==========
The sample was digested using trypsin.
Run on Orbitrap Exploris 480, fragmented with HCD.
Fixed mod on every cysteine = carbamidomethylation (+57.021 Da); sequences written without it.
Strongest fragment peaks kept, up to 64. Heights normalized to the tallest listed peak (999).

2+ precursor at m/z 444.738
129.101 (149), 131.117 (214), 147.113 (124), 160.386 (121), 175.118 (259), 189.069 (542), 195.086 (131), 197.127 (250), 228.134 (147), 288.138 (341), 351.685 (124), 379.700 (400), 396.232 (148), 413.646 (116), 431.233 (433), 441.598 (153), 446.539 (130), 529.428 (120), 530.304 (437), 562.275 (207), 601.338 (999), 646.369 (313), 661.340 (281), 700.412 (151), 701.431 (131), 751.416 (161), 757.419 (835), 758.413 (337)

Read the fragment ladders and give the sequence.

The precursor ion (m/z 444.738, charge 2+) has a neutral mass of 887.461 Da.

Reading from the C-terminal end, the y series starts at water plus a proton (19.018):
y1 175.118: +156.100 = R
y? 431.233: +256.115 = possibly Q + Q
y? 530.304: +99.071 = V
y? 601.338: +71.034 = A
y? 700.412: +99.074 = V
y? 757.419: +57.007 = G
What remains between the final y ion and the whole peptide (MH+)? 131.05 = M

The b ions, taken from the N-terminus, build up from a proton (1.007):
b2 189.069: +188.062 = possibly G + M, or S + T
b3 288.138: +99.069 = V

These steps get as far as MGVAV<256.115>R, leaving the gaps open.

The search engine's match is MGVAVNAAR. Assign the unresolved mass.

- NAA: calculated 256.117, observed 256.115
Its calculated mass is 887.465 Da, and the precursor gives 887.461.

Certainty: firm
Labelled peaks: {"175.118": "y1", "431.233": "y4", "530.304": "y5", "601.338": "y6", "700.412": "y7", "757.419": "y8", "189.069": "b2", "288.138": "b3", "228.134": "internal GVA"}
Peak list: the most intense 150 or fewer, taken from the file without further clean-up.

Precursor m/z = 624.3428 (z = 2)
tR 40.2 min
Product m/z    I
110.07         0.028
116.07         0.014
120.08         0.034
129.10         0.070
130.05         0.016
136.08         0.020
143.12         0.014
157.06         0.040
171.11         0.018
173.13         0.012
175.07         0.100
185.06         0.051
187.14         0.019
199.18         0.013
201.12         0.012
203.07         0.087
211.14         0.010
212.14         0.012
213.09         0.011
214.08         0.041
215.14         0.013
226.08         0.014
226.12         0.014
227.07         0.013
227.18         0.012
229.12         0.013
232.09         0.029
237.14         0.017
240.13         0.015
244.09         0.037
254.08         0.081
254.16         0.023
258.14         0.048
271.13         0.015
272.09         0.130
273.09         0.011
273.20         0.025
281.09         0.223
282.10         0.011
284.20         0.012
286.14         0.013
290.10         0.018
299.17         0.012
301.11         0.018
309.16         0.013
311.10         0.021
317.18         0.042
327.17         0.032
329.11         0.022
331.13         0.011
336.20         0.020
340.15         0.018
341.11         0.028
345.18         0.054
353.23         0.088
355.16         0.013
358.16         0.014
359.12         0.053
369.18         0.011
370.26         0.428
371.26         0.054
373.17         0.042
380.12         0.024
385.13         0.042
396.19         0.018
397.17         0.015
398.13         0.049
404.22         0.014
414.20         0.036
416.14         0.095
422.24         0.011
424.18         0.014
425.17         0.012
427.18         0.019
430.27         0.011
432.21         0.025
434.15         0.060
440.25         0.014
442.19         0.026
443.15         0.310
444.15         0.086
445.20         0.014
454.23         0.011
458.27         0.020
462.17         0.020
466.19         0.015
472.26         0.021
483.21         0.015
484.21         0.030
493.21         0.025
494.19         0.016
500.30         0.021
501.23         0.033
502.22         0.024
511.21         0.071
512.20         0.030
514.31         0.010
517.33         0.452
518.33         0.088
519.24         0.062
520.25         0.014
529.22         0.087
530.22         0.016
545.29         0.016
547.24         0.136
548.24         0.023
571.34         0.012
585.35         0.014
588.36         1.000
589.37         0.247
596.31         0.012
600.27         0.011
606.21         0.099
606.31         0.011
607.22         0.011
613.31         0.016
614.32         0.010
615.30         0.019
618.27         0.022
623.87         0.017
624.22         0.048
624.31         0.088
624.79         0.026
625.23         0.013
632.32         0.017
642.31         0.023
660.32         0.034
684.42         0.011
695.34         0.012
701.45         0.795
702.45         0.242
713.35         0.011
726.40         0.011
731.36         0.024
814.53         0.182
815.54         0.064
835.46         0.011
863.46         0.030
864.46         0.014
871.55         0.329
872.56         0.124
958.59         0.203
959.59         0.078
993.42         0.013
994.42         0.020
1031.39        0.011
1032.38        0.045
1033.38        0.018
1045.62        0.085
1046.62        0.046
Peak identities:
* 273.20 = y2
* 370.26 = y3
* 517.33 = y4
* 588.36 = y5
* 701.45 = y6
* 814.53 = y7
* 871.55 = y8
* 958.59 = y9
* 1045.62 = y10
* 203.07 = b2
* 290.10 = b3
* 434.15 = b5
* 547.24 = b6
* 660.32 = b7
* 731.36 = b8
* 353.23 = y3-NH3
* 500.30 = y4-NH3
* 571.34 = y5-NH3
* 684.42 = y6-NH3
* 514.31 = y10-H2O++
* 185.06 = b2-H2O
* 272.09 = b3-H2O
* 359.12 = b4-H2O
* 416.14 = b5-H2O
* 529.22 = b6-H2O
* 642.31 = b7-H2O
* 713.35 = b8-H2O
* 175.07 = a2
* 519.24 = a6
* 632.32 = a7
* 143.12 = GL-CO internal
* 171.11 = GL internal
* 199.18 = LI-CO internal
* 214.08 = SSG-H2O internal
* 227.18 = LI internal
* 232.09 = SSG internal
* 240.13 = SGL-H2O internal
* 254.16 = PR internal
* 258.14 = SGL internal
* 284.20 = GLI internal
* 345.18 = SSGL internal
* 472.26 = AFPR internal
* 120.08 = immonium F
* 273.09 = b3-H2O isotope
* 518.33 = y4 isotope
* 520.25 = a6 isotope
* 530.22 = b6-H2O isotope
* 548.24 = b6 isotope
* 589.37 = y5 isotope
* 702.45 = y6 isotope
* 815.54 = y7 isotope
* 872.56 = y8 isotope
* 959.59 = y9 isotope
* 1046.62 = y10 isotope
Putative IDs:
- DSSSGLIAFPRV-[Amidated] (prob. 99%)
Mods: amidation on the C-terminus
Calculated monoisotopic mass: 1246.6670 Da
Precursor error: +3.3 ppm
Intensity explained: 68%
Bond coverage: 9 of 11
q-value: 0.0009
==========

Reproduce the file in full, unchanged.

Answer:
The sample was digested using trypsin.
Run on Orbitrap Exploris 480, fragmented with HCD.
Fixed mod on every cysteine = carbamidomethylation (+57.021 Da); sequences written without it.
Strongest fragment peaks kept, up to 64. Heights normalized to the tallest listed peak (999).

2+ precursor at m/z 444.738
129.101 (149), 131.117 (214), 147.113 (124), 160.386 (121), 175.118 (259), 189.069 (542), 195.086 (131), 197.127 (250), 228.134 (147), 288.138 (341), 351.685 (124), 379.700 (400), 396.232 (148), 413.646 (116), 431.233 (433), 441.598 (153), 446.539 (130), 529.428 (120), 530.304 (437), 562.275 (207), 601.338 (999), 646.369 (313), 661.340 (281), 700.412 (151), 701.431 (131), 751.416 (161), 757.419 (835), 758.413 (337)

Read the fragment ladders and give the sequence.

The precursor ion (m/z 444.738, charge 2+) has a neutral mass of 887.461 Da.

Reading from the C-terminal end, the y series starts at water plus a proton (19.018):
y1 175.118: +156.100 = R
y? 431.233: +256.115 = possibly Q + Q
y? 530.304: +99.071 = V
y? 601.338: +71.034 = A
y? 700.412: +99.074 = V
y? 757.419: +57.007 = G
What remains between the final y ion and the whole peptide (MH+)? 131.05 = M

The b ions, taken from the N-terminus, build up from a proton (1.007):
b2 189.069: +188.062 = possibly G + M, or S + T
b3 288.138: +99.069 = V

These steps get as far as MGVAV<256.115>R, leaving the gaps open.

The search engine's match is MGVAVNAAR. Assign the unresolved mass.

- NAA: calculated 256.117, observed 256.115
Its calculated mass is 887.465 Da, and the precursor gives 887.461.

Certainty: firm
Labelled peaks: {"175.118": "y1", "431.233": "y4", "530.304": "y5", "601.338": "y6", "700.412": "y7", "757.419": "y8", "189.069": "b2", "288.138": "b3", "228.134": "internal GVA"}
Peak list: the most intense 150 or fewer, taken from the file without further clean-up.

Precursor m/z = 624.3428 (z = 2)
tR 40.2 min
Product m/z    I
110.07         0.028
116.07         0.014
120.08         0.034
129.10         0.070
130.05         0.016
136.08         0.020
143.12         0.014
157.06         0.040
171.11         0.018
173.13         0.012
175.07         0.100
185.06         0.051
187.14         0.019
199.18         0.013
201.12         0.012
203.07         0.087
211.14         0.010
212.14         0.012
213.09         0.011
214.08         0.041
215.14         0.013
226.08         0.014
226.12         0.014
227.07         0.013
227.18         0.012
229.12         0.013
232.09         0.029
237.14         0.017
240.13         0.015
244.09         0.037
254.08         0.081
254.16         0.023
258.14         0.048
271.13         0.015
272.09         0.130
273.09         0.011
273.20         0.025
281.09         0.223
282.10         0.011
284.20         0.012
286.14         0.013
290.10         0.018
299.17         0.012
301.11         0.018
309.16         0.013
311.10         0.021
317.18         0.042
327.17         0.032
329.11         0.022
331.13         0.011
336.20         0.020
340.15         0.018
341.11         0.028
345.18         0.054
353.23         0.088
355.16         0.013
358.16         0.014
359.12         0.053
369.18         0.011
370.26         0.428
371.26         0.054
373.17         0.042
380.12         0.024
385.13         0.042
396.19         0.018
397.17         0.015
398.13         0.049
404.22         0.014
414.20         0.036
416.14         0.095
422.24         0.011
424.18         0.014
425.17         0.012
427.18         0.019
430.27         0.011
432.21         0.025
434.15         0.060
440.25         0.014
442.19         0.026
443.15         0.310
444.15         0.086
445.20         0.014
454.23         0.011
458.27         0.020
462.17         0.020
466.19         0.015
472.26         0.021
483.21         0.015
484.21         0.030
493.21         0.025
494.19         0.016
500.30         0.021
501.23         0.033
502.22         0.024
511.21         0.071
512.20         0.030
514.31         0.010
517.33         0.452
518.33         0.088
519.24         0.062
520.25         0.014
529.22         0.087
530.22         0.016
545.29         0.016
547.24         0.136
548.24         0.023
571.34         0.012
585.35         0.014
588.36         1.000
589.37         0.247
596.31         0.012
600.27         0.011
606.21         0.099
606.31         0.011
607.22         0.011
613.31         0.016
614.32         0.010
615.30         0.019
618.27         0.022
623.87         0.017
624.22         0.048
624.31         0.088
624.79         0.026
625.23         0.013
632.32         0.017
642.31         0.023
660.32         0.034
684.42         0.011
695.34         0.012
701.45         0.795
702.45         0.242
713.35         0.011
726.40         0.011
731.36         0.024
814.53         0.182
815.54         0.064
835.46         0.011
863.46         0.030
864.46         0.014
871.55         0.329
872.56         0.124
958.59         0.203
959.59         0.078
993.42         0.013
994.42         0.020
1031.39        0.011
1032.38        0.045
1033.38        0.018
1045.62        0.085
1046.62        0.046
Peak identities:
* 273.20 = y2
* 370.26 = y3
* 517.33 = y4
* 588.36 = y5
* 701.45 = y6
* 814.53 = y7
* 871.55 = y8
* 958.59 = y9
* 1045.62 = y10
* 203.07 = b2
* 290.10 = b3
* 434.15 = b5
* 547.24 = b6
* 660.32 = b7
* 731.36 = b8
* 353.23 = y3-NH3
* 500.30 = y4-NH3
* 571.34 = y5-NH3
* 684.42 = y6-NH3
* 514.31 = y10-H2O++
* 185.06 = b2-H2O
* 272.09 = b3-H2O
* 359.12 = b4-H2O
* 416.14 = b5-H2O
* 529.22 = b6-H2O
* 642.31 = b7-H2O
* 713.35 = b8-H2O
* 175.07 = a2
* 519.24 = a6
* 632.32 = a7
* 143.12 = GL-CO internal
* 171.11 = GL internal
* 199.18 = LI-CO internal
* 214.08 = SSG-H2O internal
* 227.18 = LI internal
* 232.09 = SSG internal
* 240.13 = SGL-H2O internal
* 254.16 = PR internal
* 258.14 = SGL internal
* 284.20 = GLI internal
* 345.18 = SSGL internal
* 472.26 = AFPR internal
* 120.08 = immonium F
* 273.09 = b3-H2O isotope
* 518.33 = y4 isotope
* 520.25 = a6 isotope
* 530.22 = b6-H2O isotope
* 548.24 = b6 isotope
* 589.37 = y5 isotope
* 702.45 = y6 isotope
* 815.54 = y7 isotope
* 872.56 = y8 isotope
* 959.59 = y9 isotope
* 1046.62 = y10 isotope
Putative IDs:
- DSSSGLIAFPRV-[Amidated] (prob. 99%)
Mods: amidation on the C-terminus
Calculated monoisotopic mass: 1246.6670 Da
Precursor error: +3.3 ppm
Intensity explained: 68%
Bond coverage: 9 of 11
q-value: 0.0009